Far from winning hearts and minds (Mawaqif campaign to win the hearts of Abu Dhabi's motorists, March 13), Mawaqif is causing stress and aggravation, and raising expenses - at least in my case.
Since the publication of my last letter in your newspaper (Mawaqif should pay attention to customer service, May 7), I have received three violation tickets, even though I have had a valid M-Ticket.
Either the system is not working properly, or inspectors are issuing tickets without checking whether the vehicle has a valid M-Ticket.
Although all of those violations have been cancelled, each one of them involved a trip to the customer care centre, wasting time on a working day.
The news article also states that only 0.03 per cent of violations (or 3 in 10,000) were proven to be incorrect during December last year.
I must be very unlucky, because out of the last 15 times that I used an M-Ticket, I received five violation tickets (which is 33.33 per cent).
Jeremy Weeks, Abu Dhabi
Options limited for higher education
The article College Choices, the local route (May 13) reminded me that I will have to think about the future of my son who will finish school in a couple of years.
My husband and I often worry about his higher education. We have very few options. Many of the Indians I know send their children back home for university education, even though they would like them to stay close to family.
In some cases, the mother accompanies the child, while the bread earner stays back in the UAE. In the past decade or so, many UK and US colleges have opened their campuses in this country.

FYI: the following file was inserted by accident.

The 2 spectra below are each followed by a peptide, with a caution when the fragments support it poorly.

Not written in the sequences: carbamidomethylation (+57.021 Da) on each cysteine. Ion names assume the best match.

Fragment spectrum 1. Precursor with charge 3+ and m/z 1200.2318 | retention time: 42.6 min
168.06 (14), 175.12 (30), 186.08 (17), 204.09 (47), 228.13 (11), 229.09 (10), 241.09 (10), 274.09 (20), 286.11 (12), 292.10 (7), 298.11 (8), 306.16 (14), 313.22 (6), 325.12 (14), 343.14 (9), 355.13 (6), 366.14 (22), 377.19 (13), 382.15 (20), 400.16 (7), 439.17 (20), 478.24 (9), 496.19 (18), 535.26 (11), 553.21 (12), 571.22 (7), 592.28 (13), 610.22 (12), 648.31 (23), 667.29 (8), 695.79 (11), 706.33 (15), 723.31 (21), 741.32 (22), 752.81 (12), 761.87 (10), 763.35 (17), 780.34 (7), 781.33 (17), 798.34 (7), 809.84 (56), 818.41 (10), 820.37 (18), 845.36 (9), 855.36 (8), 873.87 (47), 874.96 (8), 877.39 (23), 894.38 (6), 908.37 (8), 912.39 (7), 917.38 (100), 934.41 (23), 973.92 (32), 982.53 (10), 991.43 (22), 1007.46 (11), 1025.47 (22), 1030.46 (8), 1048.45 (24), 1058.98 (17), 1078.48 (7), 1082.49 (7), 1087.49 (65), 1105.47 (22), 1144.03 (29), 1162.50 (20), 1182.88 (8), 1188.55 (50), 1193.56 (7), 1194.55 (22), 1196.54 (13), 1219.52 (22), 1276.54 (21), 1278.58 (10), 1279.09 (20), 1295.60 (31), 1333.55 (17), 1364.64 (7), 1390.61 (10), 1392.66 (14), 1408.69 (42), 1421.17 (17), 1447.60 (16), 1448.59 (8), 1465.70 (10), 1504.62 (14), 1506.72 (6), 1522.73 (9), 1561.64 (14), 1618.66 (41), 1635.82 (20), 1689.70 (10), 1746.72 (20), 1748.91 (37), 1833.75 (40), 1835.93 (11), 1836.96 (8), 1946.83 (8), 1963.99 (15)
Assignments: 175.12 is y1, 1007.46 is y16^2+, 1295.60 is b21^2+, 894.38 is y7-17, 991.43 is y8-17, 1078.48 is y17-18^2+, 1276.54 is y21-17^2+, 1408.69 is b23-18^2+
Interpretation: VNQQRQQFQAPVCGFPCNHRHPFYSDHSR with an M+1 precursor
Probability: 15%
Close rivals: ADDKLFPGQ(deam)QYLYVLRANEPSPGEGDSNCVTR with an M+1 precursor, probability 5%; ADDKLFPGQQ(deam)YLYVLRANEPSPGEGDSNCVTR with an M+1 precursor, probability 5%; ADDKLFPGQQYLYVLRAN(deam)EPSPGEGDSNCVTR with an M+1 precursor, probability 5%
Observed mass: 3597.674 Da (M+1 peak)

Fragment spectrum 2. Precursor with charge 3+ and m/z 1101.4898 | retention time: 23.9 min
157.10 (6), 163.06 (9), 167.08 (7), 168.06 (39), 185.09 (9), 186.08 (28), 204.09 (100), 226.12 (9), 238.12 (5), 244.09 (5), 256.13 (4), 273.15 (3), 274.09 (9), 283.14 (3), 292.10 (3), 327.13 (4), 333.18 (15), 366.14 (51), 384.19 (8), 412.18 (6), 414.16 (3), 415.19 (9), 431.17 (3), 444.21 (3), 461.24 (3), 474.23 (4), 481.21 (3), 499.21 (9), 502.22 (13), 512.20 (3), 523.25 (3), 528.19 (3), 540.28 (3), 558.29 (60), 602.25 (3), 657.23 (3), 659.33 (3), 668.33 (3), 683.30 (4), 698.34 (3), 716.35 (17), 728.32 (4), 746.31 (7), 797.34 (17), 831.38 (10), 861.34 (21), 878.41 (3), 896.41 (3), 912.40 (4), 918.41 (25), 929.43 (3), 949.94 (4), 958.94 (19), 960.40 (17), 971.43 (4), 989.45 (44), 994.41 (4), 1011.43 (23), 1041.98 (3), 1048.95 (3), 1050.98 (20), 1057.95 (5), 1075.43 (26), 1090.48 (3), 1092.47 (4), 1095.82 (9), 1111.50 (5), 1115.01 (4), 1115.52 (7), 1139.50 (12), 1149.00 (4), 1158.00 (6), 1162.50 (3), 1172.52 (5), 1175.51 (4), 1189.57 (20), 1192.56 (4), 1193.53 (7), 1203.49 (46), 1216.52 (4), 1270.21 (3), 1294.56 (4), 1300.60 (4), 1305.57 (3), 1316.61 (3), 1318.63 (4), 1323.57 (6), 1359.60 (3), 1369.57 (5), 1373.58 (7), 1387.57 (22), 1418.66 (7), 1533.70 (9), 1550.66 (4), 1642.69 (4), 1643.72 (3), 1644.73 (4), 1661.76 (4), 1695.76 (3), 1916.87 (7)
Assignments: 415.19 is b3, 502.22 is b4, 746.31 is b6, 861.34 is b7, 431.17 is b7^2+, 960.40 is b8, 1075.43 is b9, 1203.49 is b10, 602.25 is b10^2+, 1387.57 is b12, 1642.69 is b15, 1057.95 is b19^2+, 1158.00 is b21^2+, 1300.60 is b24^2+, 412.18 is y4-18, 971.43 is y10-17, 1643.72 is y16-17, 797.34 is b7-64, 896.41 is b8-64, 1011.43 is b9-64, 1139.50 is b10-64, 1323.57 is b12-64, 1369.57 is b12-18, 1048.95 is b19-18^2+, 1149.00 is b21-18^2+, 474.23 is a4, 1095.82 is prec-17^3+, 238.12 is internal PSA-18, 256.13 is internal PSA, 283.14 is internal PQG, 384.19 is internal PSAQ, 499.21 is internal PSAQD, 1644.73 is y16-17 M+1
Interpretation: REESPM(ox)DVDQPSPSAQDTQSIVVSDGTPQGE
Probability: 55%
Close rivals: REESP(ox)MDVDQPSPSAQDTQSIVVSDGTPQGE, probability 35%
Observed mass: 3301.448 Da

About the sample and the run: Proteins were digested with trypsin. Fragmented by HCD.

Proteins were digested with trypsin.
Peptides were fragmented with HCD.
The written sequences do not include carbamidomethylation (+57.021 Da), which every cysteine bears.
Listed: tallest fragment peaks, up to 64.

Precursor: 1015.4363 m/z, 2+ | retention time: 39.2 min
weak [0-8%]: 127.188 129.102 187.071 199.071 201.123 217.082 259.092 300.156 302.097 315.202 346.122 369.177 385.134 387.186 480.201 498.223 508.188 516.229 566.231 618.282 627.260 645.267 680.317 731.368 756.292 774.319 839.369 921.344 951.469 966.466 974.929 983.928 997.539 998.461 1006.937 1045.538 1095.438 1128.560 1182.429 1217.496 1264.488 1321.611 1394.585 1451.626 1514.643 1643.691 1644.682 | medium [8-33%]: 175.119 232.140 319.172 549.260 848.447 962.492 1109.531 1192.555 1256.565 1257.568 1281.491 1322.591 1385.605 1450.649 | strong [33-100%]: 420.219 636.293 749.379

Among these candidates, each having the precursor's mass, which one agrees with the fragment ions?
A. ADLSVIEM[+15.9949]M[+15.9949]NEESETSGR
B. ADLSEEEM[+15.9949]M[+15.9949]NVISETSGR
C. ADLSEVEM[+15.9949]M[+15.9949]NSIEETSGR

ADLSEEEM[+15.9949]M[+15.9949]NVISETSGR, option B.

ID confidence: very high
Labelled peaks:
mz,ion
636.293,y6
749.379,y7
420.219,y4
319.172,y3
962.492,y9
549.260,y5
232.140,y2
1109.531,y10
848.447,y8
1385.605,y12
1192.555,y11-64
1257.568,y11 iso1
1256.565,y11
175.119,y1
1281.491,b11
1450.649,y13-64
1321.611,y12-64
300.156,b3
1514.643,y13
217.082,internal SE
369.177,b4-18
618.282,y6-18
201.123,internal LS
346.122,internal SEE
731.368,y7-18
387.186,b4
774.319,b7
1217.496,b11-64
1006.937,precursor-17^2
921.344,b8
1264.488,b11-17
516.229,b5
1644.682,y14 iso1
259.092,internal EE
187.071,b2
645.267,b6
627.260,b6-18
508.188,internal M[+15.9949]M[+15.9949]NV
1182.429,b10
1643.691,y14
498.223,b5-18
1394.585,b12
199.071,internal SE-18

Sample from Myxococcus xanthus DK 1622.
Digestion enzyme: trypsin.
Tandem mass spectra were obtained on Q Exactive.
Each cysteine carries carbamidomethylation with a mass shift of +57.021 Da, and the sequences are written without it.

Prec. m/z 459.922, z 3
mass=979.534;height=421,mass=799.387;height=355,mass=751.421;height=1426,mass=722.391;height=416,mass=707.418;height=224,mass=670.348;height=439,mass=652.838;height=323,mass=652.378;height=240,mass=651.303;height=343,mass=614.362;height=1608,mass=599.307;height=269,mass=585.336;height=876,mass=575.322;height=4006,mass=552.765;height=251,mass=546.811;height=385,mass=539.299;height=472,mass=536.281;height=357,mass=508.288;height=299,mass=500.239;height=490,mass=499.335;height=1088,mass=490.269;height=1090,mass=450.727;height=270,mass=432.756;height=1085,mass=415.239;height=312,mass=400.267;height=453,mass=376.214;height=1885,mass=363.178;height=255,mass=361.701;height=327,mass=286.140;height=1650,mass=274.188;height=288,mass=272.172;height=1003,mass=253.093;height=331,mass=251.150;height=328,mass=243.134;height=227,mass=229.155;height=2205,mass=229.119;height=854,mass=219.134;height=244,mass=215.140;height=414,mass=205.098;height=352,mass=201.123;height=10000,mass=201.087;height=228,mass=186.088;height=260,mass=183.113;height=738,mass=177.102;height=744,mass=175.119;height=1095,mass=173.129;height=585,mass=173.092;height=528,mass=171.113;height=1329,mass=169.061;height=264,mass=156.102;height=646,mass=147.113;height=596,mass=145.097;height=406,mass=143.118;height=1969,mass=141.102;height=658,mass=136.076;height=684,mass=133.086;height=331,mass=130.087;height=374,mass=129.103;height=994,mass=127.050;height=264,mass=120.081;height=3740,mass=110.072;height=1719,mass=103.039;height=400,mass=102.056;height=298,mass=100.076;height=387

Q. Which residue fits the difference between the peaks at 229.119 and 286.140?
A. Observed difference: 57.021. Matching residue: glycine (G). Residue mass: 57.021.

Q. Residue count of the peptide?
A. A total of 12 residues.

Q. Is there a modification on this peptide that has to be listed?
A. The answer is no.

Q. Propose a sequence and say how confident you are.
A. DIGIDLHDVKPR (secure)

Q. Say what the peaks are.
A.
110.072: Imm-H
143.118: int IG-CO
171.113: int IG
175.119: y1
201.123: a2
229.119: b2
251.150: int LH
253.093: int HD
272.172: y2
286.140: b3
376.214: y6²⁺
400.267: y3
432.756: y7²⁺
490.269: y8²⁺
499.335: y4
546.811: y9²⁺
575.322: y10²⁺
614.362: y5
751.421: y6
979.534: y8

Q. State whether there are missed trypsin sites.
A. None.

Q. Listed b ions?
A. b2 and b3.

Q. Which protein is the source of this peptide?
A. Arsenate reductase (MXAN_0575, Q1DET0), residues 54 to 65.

Some of these big names may be alluring, but there are many issues that one needs to consider before getting one's child admitted to one of these institutions.
These colleges and universities are expensive, while the subjects they offer are limited. In some cases, the education standard is questionable.
I think the UAE needs more affordable international-standard institutions that offer a wider range of subjects. That will help many of the children to continue their studies in the UAE.
Sneha Shruti, Abu Dhabi
Stop making noise at the cinema
A cinema is a place to watch films with friends and family and have fun (Hate mobile phones at the movies? Then stay Home, Alone May 2). But it is not the place where you can make a noise. I disagree with the view expressed in this blog post.
People don't go to the cinema to get distracted. It's not a library, but it's not a mall or street either. What's the point of watching a movie and listening to others' personal conversations? No one will enjoy the movie.
Shaikha Abdulla, Abu Dhabi
When I go to the cinema with my friends, we laugh and talk during the movie.
I don't think laughing and talking in the cinema ruins the fun, because the purpose of watching a film is to relax and enjoy.
When people laugh and comment loudly or clap while watching a movie, I become more excited. However, I don't have any problem if people keep quiet.
A Alfalasi, Abu Dhabi
I agree with most of the respondents to this blog post that we must keep quiet while watching movies in cinemas and that we should keep our phones switched off, or in the silent mode. If a person cannot do that, he or she should watch films only at home.
Maryam Alsalman, Abu Dhabi
I disagree with the author of this blog post. I think people should keep quiet in the cinema.
Nada Abdullah, Abu Dhabi
Numbers raise a few questions
I am commenting on the news article 60 per cent of workers 'better off in UAE' (May 16).
What about the 40 per cent who are not better off? Considering most migrant workers are blue-collar workers, a significant percentage is missing out. Where are these surveys published? How can they be accessed? What are the titles of these studies? It would be nice to be able to access and critically read these reports.
The use of hard numbers is a good start, but understanding how these numbers came about would be nice, too.
M Carr, Abu Dhabi